Turner Entertainment chief creative officer Kevin Reilly said his makeover of the brands under his watch is well underway, reporting that his experiment with reduced ad loads for the dramas on TNT has met with success in the advertising industry as well as with viewers.
“Six months ago, I said we’re going to give a fresh coat of paint for the brands and begin a process where we ultimately redefine what a television network is,” he said at the annual Television Critics Association press tour in Beverly Hills. “We are going to remain as vital as ever, and amidst all the change, evolve how we connect with our audience.”
Reilly praised his experiment with reduced ad loads, which the network rolled out with new dramas “Good Behavior” and “Animal Kingdom,” adding ten additional minutes of show content and 50% fewer ads. “We’re finding very good results with that,” he said. “Not only is commercial viewing higher, we’re seeing a nice ratings lift.”
Reilly said the reduced ad load factored in this year’s upfront as well, and the network has extended the deal to all of TNT’s new dramas. He hopes to expand the model to sister network TBS as well.
“That’s a huge statement and has led the industry,” he said. “It’s being emulated by some other competitors on a one-off basis. If we get the results that we’re beginning to see, we’ll look at doing it on TBS. (But) if we’re the only two networks doing it, it’s not going to change the industry and we’ll have to go back, but the data points in the right direction.” He added that they’re experimenting with fewer ad breaks as well.
Reilly pointed to the success of the four new shows he’s introduced across TBS and TNT: “Angie Tribeca,” “Wrecked,” “Animal Kingdom,” and particularly “Full Frontal with Samantha Bee.”
“Sam Bee has been rocking it,” he said. Asked why the show is limited to just 30 minutes once a week, he said it was Bee’s decision. “We try to take our lead from the talent itself. I’d give her as many hours as she’d like,” he said. “It’s always a good problem to have to hear people saying they want to see more.”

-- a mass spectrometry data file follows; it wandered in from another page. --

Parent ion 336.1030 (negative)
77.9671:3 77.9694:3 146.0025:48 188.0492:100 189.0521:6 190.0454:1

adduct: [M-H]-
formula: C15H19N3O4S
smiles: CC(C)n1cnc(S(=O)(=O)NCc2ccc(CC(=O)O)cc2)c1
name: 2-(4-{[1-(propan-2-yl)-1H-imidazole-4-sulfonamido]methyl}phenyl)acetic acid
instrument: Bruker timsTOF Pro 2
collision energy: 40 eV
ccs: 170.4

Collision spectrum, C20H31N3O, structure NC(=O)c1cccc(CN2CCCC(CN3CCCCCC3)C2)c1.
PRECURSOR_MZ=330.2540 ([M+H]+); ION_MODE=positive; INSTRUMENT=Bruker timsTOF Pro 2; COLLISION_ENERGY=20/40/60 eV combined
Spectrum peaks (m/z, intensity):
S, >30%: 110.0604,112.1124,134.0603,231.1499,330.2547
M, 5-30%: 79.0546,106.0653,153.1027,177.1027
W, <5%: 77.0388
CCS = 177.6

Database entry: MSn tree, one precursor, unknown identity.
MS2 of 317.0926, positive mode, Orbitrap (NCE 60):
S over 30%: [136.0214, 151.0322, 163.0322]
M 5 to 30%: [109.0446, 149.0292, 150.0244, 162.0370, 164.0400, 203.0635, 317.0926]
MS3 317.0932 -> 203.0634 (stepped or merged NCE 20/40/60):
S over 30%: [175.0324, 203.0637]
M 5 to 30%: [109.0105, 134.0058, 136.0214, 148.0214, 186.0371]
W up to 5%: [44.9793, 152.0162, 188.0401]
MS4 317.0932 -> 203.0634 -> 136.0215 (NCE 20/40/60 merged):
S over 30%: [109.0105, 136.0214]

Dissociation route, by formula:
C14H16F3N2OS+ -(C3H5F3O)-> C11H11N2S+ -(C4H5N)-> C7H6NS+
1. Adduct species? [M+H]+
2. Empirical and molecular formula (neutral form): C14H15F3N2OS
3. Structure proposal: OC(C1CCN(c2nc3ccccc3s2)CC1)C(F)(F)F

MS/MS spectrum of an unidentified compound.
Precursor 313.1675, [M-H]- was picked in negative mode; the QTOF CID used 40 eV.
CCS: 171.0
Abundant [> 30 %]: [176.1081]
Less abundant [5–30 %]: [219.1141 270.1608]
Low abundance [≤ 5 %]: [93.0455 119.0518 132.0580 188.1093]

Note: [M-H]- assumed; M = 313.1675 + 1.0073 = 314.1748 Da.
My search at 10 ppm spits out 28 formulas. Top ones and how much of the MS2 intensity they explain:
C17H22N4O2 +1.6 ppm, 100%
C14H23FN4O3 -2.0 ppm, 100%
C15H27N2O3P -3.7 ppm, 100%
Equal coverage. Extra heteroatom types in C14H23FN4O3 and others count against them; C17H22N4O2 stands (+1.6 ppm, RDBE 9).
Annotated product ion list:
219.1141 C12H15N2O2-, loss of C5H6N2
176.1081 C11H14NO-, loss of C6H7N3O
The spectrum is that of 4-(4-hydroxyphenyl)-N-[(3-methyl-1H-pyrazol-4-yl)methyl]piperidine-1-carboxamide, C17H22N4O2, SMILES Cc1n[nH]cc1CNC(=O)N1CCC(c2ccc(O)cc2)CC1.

Reilly acknowledged the shift toward serialized storytelling has abandoned viewers who may prefer a more traditional closed-ended model, and said the network is developing some dramas along those lines. “We will be introducing more of those at the end of ’17 going into ’18,” he said. “What’s been unlocked on television is a more complex level of storytelling, a rich tapestry of complex stories that go on and on, (but) that doesn’t mean there’s not a big audience that likes closed-ended.” He pointed to the upcoming “Claws,” which is in the vein of “Desperate Housewives.” “We’re going to open up our range,” he said.
Reilly also talked about playing with different methods of distribution, given their past experimentation with a 25-hour marathon for “Angie Tribeca.” “We’ve found that creating more access points in different places reaches different audiences,” he said. Plans for the upcoming “Search Party” includes a “five-day” binge over Thanksgiving week to reach younger viewers.
He addressed the issue of competing in the Peak TV marketplace, but said they’re seeing top talent come through their office. “We’re right in the middle of it with everyone else,” he said. “We’re competing with HBO, Netflix and FX. And with comedy, it’s open-field running. I don’t think anybody’s quite doing what we’re doing.”